chapter  VII
18 Pages

The Matter of Thought

WithCalvin G. Normore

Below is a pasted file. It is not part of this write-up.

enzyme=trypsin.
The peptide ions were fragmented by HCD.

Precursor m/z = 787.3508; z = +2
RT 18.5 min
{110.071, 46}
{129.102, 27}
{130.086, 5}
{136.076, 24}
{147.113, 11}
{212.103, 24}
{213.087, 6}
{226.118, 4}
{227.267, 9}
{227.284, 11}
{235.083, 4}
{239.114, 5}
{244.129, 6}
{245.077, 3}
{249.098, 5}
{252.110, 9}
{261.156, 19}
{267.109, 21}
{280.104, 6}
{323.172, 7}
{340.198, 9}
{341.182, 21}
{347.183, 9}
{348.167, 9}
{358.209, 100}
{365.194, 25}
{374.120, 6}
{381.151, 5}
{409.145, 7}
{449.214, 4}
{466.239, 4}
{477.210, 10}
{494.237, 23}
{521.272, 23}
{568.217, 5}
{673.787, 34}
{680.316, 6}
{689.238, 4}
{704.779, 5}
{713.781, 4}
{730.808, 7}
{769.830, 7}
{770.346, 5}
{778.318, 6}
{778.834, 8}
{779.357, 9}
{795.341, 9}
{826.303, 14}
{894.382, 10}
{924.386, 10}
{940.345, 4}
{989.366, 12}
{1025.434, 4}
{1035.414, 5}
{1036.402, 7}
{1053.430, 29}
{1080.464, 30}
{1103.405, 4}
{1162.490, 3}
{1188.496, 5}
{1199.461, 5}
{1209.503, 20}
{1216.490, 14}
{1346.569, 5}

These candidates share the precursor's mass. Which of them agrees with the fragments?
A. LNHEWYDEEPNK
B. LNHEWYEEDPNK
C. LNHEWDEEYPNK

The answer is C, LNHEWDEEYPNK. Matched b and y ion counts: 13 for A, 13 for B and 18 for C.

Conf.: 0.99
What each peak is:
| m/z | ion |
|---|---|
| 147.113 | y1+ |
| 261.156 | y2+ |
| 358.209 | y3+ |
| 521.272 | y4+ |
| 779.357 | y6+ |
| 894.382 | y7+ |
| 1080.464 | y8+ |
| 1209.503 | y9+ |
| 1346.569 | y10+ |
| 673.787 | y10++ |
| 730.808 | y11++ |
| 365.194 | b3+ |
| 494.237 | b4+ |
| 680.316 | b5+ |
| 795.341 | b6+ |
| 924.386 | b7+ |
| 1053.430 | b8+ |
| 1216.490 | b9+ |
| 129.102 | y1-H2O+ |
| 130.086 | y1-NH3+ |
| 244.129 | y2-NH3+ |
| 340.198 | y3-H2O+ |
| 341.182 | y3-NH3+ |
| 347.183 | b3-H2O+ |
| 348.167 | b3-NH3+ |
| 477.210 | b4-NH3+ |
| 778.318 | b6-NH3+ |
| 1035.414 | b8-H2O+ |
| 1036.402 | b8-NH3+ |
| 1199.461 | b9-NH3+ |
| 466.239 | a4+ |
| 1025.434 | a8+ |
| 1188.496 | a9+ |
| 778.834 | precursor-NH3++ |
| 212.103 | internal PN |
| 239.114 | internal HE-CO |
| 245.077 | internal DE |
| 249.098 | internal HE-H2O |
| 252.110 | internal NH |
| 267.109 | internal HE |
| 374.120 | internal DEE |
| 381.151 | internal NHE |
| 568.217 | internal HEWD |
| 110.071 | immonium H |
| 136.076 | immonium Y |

A doctrine very widely, though not universally, held by philosophers within the Aristotelian tradition is that the intellect is immaterial. Indeed it used be said that John Locke had been the first philosopher since antiquity to broach the possibility that matter might think. This is of course far from the truth. The view that the intellect was material was associated in both the Arabic and Latin Middle Ages with Alexander of Aphrodisias and it was widely and seriously discussed. In many minds the doctrine of the immateriality of the intellect was closely associated with that of the immortality of the intellect and even of the immortality of the soul, and, perhaps, since those who rejected the immortality of intellect (whether it be an individual intellect or an intellect for the entire human species) were few, they were also few who asserted that the intellect was material. Yet the possibility intrigued thinkers throughout the medieval period.